When our country’s service members are killed in action, they aren’t alone in making the ultimate sacrifice. Their families also bear the burden. Char Fontan Westfall continues to carry the loss of her late husband Navy SEAL Jacques Fontan, but she’s learned how to grieve and how to live again.
Westfall met Fontan when he was serving at the Navy base in Jacksonville, Florida, as a rescue swimmer instructor in 1996. She was home from college that summer working as a lifeguard and swim coach, and their paths crossed almost daily.
“He was an absolutely wonderful man. He was funny, very into his family, his friends, very loyal, loved sports—I have never seen or heard a man who could recite so many facts about all different sports teams, not just the teams he liked but across the board in general. It was crazy,” Westfall said.
Fontan pursued his dream of becoming a Navy SEAL as Westfall finished her last year of college. After he proposed to her, she moved to Coronado, California, to be with him, and the two married in 2000. She was very much in love but wasn’t initially aware of the challenges of being married to a SEAL. He traveled often and could be called away at a moment’s notice. When he was on deployment, communication and contact were limited.
Getting the News
Westfall worked as a private tutor for an autistic child, and she would take him out as part of their lessons. One evening when they were out having dinner, she noticed a story on television about a helicopter that had been shot down in Afghanistan, and that it was unlikely that anyone had survived.
“I remember thinking: ‘Oh my gosh. That’s so sad. Let me pray for those families,'” Westfall recalled.
As Westfall drove home that evening, she received a call from a friend and fellow SEAL wife telling her she was trying to get as much information as she could about the incident. Westfall immediately thought back to the news footage she had seen earlier at the restaurant and felt something visceral in her stomach.
The next day, she heard that those who had been killed were part of SEAL Team 10, her husband’s unit. She was used to hosting a weekly dinner that night, and her friends began arriving earlier than usual.
She went to the garage with one of her friend’s husbands to get some charcoal for the grill when they heard car doors slam shut outside. They turned and saw three men in full Navy uniform walking toward them. The men asked everyone to leave and informed her that Fontan was missing in action.
She asked if there was a possibility that he was still alive but couldn’t get an answer. The next day, they confirmed he had been killed in action when his helicopter was shot down trying to rescue his fellow SEALs during Operation Red Wings. The mission was made famous by the book and later the film “Lone Survivor,” by Navy SEAL Marcus Luttrell.
“It was definitely rough. I had a feeling leading up to it once the information started coming in, but it’s still just not something you want to fully believe until they actually tell you,” Westfall said.
Learning to Grieve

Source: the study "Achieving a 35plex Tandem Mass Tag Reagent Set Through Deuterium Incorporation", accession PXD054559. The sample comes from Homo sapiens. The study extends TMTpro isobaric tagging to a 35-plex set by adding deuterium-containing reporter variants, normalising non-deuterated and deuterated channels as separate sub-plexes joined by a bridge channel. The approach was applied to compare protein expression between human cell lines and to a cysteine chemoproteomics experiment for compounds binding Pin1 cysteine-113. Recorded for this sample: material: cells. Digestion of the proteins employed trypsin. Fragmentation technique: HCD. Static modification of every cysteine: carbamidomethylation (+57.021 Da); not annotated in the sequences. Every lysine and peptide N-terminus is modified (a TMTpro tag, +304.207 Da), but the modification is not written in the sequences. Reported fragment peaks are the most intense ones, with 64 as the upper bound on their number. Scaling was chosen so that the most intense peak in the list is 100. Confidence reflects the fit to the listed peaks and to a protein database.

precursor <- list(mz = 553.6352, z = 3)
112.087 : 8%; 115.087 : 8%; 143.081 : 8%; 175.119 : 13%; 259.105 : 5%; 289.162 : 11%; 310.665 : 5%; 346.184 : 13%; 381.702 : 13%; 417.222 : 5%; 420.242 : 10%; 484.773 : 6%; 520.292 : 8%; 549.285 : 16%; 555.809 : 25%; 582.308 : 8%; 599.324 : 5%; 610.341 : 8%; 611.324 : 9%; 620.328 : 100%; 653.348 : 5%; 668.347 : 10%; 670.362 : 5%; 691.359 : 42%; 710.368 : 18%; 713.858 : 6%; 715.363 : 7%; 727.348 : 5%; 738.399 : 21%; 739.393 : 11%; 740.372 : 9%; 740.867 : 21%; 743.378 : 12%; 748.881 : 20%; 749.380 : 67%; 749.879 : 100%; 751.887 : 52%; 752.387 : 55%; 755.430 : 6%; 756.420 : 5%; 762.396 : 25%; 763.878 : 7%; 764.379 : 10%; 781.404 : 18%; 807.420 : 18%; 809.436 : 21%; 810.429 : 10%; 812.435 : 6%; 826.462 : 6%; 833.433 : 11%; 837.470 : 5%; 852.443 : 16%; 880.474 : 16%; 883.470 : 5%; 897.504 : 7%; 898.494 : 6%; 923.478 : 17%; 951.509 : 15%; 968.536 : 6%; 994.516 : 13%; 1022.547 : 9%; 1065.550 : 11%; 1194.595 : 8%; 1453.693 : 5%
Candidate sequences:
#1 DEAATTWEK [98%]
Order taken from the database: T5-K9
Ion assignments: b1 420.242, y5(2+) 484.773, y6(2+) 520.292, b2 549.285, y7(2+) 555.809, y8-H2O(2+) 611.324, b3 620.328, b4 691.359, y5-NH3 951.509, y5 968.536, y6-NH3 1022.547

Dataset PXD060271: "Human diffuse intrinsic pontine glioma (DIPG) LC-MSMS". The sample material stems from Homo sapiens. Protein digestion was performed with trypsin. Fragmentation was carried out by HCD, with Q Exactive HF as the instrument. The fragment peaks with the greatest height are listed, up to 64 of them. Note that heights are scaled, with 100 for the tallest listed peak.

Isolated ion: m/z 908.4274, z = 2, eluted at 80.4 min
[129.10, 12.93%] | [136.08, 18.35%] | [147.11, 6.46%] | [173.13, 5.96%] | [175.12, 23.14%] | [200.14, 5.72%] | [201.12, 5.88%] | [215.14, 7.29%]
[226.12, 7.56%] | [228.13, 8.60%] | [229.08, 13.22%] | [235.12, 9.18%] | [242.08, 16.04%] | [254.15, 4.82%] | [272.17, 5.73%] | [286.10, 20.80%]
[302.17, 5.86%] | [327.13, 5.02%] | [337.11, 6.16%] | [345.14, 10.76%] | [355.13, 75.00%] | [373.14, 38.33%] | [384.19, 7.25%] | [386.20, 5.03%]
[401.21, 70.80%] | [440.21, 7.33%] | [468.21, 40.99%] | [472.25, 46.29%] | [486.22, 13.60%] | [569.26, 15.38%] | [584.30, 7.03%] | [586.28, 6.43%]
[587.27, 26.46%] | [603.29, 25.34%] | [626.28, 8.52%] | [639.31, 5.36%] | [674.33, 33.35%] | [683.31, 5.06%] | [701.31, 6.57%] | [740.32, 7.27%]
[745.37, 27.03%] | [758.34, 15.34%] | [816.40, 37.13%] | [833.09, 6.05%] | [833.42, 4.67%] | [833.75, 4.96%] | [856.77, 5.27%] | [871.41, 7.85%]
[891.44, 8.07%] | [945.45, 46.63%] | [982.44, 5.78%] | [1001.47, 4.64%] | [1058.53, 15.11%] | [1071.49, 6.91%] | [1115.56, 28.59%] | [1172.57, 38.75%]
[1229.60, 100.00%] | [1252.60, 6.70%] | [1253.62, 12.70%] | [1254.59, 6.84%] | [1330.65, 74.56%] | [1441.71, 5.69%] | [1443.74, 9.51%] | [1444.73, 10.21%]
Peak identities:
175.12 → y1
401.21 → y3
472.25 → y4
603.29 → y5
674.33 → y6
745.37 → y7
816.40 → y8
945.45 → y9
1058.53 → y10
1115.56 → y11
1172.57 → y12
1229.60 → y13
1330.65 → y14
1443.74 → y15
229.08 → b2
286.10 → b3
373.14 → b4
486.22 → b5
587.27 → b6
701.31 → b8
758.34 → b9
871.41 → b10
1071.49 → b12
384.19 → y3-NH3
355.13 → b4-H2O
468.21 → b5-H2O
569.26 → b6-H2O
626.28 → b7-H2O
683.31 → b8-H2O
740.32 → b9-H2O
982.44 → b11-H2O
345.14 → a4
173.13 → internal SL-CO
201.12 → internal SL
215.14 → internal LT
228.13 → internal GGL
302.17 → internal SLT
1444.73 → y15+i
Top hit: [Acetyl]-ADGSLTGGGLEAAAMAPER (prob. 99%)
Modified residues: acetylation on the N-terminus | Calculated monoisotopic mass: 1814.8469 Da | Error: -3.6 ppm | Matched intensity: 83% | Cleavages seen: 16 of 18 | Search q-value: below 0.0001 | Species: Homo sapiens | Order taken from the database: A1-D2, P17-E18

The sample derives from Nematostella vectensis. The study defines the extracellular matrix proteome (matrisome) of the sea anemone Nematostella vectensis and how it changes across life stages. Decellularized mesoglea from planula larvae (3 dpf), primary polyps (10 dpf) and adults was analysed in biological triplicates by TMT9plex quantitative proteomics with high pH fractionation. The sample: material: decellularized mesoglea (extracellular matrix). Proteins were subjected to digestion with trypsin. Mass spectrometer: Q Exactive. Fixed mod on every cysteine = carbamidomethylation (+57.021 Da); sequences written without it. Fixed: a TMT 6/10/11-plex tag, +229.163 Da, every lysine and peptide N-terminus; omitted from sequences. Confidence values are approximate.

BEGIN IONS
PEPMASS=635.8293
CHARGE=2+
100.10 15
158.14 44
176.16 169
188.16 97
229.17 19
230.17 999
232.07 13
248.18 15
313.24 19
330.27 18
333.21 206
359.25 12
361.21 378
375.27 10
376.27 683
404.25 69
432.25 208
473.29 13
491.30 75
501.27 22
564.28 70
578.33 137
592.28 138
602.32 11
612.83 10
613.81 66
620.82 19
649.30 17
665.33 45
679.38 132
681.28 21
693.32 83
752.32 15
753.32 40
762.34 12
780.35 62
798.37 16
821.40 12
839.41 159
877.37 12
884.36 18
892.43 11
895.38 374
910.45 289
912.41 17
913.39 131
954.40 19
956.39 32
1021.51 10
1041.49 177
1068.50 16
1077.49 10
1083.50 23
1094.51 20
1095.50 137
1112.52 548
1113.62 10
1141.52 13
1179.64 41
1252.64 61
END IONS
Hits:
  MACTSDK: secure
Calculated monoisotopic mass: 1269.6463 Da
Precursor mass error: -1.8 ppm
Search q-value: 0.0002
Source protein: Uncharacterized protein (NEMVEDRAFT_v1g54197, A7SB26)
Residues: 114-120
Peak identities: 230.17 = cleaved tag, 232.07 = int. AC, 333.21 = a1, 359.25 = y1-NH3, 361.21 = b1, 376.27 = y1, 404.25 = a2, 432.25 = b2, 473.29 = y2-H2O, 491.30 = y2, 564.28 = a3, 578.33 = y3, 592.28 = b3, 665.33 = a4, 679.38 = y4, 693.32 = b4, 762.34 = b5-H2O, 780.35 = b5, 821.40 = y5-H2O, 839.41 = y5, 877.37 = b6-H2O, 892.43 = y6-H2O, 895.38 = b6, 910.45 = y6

The year following Fontan’s death was a tumultuous one. They had sold their house and moved back to Florida, and were in the process of buying a new home for their future family. They had been waiting to start a family until Fontan returned home.
Just five months following Fontan’s death, Westfall attended her brother’s wedding. Fontan was supposed to be a groomsman.
When Fontan’s team returned from deployment in Afghanistan, Westfall witnessed her friends welcoming their husbands home. She felt utterly alone, but a friend from her parents’ Bible group down the road befriended her. He was someone she could always depend on; she could call him when the grief became unbearable, and he would check in on her regularly. Yet she was still traumatized and began to question her faith.
“I grew increasingly angry with God in that first year, too, just because I didn’t understand,” Westfall said.
Westfall wished that someone would crash into her car to make all of the pain stop.
Her friend encouraged her to join him at church, but she would sit there in anger with her fists clenched during the service. But as she continued to go to church, her rage dissipated little by little, and she began speaking with her pastor who directed her to a Christian counselor.
At first, she was skeptical about how talking with a counselor would help. How could they tell her anything that she didn’t already know? But once she discovered that talking through her various emotions was helping her heal, she began to value the counseling. She realized that there was no handbook for grief and gradually learned how to cope with her emotions.
Over time, she learned to love God again. She also found love and happiness again when she started dating her friend. The two are now married and have three children. He is respectful, supportive, and attuned to her past.
“I can definitely look back and see where God was just there for me the whole time,” Westfall said.
Honoring her late husband, she has continued to live her life and give back. Westfall now works with the Special Ops Survivor Foundation, the Lone Survivor Foundation, the Boot Campaign, and Team Never Quit. She also speaks with other spouses of fallen service members and shares her story to help them heal and encourages them to keep living. The process has helped her heal as well, and in an effort to expand her mission she wrote the book “A Beautiful Tragedy: A Navy SEAL Widow’s Permission to Grieve and a Prescription for Hope.”
“Just being able to give back in Jacque’s memory to me feels like I’m keeping his memory alive,” Westfall said.